Secondly, I wonder how Google is going to deal with pages so they would have to render everything, like Medium, like The Guardian, so I wonder how granular is it going to be and at which point they’re gonna – we’re rendering every single page online. So what to do?
We had some big news a few days ago and I want to explain that a little bit.
And you can see also like after one week or after two weeks if anything is going to change.
It’s quite a lot of work to do that manually, but I think that the database now is going to around 100 to 200 websites – big websites – but for each page, we take quite a lot of URLs. It’s constantly growing. So last time, I talked to our research development team and they were adding like tens of pages per day, so it’s growing. And we manually footprint that. There is no way to automate that, actually.
This is BBC, so you would expect that to go a little bit better. This may be somehow influenced by how we test that, because we still can’t believe that they would do it like that, but even if it is this is something to look into. But these problems are definitely for BBC to fix.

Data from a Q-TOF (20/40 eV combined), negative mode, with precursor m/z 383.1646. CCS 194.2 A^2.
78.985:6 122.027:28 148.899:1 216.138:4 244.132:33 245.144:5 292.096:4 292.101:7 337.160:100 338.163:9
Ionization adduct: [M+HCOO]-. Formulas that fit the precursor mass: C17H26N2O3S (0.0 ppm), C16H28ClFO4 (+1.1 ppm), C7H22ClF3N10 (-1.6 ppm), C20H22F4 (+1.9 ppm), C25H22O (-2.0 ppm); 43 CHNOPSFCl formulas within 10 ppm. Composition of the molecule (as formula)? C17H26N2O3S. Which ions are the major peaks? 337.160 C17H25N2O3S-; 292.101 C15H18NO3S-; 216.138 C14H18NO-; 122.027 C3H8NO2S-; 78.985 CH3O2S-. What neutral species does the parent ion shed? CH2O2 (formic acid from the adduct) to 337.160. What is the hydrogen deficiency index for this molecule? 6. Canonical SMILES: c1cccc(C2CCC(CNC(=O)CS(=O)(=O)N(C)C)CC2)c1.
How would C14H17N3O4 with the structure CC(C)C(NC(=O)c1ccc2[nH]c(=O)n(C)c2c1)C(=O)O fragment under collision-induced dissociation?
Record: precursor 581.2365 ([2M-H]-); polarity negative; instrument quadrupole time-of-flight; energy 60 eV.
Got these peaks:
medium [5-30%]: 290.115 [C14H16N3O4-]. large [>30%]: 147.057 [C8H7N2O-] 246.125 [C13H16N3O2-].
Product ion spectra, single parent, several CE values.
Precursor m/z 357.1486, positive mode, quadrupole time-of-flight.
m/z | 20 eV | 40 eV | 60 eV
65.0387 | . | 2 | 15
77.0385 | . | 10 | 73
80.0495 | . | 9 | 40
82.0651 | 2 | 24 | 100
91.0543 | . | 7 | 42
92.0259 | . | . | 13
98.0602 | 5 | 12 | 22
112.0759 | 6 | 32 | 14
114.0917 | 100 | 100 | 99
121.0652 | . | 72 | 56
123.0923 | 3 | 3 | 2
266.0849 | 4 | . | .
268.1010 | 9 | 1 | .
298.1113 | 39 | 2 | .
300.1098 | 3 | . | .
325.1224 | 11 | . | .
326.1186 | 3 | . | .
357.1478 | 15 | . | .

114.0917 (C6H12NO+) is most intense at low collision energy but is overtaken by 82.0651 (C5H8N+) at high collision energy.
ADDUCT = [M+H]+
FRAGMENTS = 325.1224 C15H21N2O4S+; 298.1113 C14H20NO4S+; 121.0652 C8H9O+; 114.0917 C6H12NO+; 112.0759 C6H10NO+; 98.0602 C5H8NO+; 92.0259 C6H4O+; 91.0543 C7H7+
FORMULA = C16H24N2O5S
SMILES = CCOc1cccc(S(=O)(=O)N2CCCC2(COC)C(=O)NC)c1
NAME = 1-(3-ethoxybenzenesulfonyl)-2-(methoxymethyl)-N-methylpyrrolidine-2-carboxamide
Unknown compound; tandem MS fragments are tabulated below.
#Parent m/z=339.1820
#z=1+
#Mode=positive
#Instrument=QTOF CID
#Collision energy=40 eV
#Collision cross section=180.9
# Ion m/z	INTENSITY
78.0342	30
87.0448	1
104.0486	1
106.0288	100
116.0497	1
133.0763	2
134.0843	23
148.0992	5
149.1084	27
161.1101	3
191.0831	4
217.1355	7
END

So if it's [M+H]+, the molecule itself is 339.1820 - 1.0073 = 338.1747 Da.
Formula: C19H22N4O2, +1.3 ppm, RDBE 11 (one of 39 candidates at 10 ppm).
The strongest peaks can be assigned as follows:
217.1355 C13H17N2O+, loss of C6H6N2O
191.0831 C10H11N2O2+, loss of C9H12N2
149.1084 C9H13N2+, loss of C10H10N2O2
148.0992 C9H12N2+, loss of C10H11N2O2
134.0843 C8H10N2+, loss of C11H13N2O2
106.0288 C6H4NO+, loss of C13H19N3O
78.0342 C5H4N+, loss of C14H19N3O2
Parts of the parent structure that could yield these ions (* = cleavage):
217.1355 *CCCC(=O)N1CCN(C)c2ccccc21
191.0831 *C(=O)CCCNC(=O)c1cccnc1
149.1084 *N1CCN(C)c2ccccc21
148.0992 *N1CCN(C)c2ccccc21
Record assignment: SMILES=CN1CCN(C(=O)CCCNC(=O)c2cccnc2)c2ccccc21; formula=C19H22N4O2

Which one matters in the end?
And Too Long; Didn’t Render, so TL;DR, is the last part of our amazing toolset, where you can actually see the cost of rendering your page. You can see it’s based on CPU and memory. And there is one winner in our case, I had to run it a few times to just to go to the green zone. But there is one page– okay, BBC kind of got crazy with the how they are, so why do you need that?
I should lead with that. You need that because if, in the case of the BBC, if your users have cheaper mobile devices that – this topic I spoke about quite a lot of times already- if your users have cheaper mobile devices, BBC is gonna choke on them.
Motorola’s G4, cheaper Android devices, older iPhones are not gonna deal well with such a load of rendering.
There is one page at one, this page – this page is still our number one. This is SEOktoberfest – this page made by Marcus [Tandler].
There is – there’s zero CSS and the score is – the score is 2. So this is the most amazing score we had because the cost of rendering is almost zero and it’s only because of one image. I guess if you would remove that image it would go down to 1, so maybe you should go backward in development.
But you can see that some other – like what we see quite often if your content relies on Google it is very easy to overrank you with content that’s rendered. So, yeah, that’s more or less it.